I’ve got some catching up to do, in posting my received postcards, and as I was sorting through the stack looking for a unifying thread, I sure found one: FOOD! Those are the cards I’ll share this time, starting with my very favorite:
I’d love to spend some time in that amazing scene. It came to me in a Postcrossing Forum “Hong Kong to the world” tag, and the sender writes:
“This is the traditional wet market in Hong Kong. Instead of supermarket, my mother still goes to these traditional market. People know each other in the market and the owner sometimes gives us ‘gift’ too.”
Now, look at this amazing biang biang noodle poster, sent to me from China in another forum tag:
The sender tells me:
“Biang biang noodle is the most famous food in Shanxi Province. The character ‘biang’ features the most strokes in all Chinese characters.”
Yes, go back & look at that! The character is like a big box full of smaller characters!
Next up, also from China:
“This card is about the stinky tofu in Changsha, it’s very delicious!”
Have you ever encountered stinky tofu? It is STINKY! You always know if you are in a restaurant that serves stinky tofu. Nevertheless, I did try it once, from a food truck here in the south San Francisco Bay Area. It didn’t work for me, but do you know who LOVED it, and wished I had bought more?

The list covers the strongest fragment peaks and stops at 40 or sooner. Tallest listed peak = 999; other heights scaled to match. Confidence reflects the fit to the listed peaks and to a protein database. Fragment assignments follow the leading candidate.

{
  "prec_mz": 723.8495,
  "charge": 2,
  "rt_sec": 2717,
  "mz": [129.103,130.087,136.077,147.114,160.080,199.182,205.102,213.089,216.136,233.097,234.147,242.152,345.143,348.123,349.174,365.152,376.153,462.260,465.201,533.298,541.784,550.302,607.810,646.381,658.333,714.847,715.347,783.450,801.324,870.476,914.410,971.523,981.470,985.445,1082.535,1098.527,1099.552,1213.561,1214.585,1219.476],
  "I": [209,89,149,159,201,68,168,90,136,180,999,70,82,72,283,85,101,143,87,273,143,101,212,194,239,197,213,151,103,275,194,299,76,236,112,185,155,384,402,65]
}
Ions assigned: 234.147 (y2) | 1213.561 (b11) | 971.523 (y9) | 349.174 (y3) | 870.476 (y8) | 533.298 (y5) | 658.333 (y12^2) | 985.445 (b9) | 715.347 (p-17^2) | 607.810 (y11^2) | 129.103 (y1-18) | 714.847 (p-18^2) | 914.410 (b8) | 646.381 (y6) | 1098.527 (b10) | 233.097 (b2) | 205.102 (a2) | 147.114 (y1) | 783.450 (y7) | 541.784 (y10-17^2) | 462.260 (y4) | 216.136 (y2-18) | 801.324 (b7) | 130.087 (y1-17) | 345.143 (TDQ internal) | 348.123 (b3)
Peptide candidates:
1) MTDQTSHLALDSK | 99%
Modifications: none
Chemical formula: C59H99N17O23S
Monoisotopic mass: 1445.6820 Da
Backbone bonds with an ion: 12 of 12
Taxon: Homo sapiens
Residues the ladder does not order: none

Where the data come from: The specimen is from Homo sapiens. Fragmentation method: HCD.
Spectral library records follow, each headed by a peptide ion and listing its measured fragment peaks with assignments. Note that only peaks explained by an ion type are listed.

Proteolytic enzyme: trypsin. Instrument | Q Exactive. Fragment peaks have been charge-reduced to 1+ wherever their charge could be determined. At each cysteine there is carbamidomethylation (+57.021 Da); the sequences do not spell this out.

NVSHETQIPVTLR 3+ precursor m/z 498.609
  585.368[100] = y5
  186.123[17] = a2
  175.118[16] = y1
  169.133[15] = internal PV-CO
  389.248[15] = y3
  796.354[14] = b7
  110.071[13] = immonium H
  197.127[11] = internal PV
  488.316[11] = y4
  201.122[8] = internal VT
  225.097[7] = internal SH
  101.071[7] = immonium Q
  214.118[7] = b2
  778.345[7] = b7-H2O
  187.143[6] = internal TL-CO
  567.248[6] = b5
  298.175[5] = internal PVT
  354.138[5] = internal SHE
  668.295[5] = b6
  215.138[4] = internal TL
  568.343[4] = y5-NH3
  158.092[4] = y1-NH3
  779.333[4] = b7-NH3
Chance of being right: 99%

But yes, I do suppose I will try it again at some point. Grownups aren’t afraid to try new things, and to realize that one taste doesn’t represent the entire food, and also that tastes change. Speaking of changing tastes, do you know something I liked as a kid, that I absolutely can’t stand now?
Okay, moving on. Time for some more deliciousness, this time from Nanjing, China:
You can read the sender’s brief commentary on the diversity of Chinese food below, in the scan of the flip side of her postcard.
Now we have a bowl of soba, sent to me from Lompoc, California. This person was assigned my info from Postcard United, which I, until quite recently, thought only assigned international partners.
The chili peppers are from Russia, and the sender writes:
“You say you like Asian cuisine, so you should like hot chili pepper. I prefer European food mostly but sometimes I like something hot also.”
That person should also scroll down & read about the diversity of Chinese (never mind Asian as a whole) cuisines. “Spicy” is by no means a word that unifies Asian cuisines.
Finally–and also from Russia–we have this food package postcard.
The sender tells me he recently went to a Natalie Imbruglia concert. I felt like I was stepping into a time machine!
Stamp time! There are indeed some food stamps down here. My original idea was to only scan & share the food-related stamps, but I also enjoyed the story-based stamps from China, so I ended up deciding to scan & share everything. I like the round fruit stamps from Russia, how about you?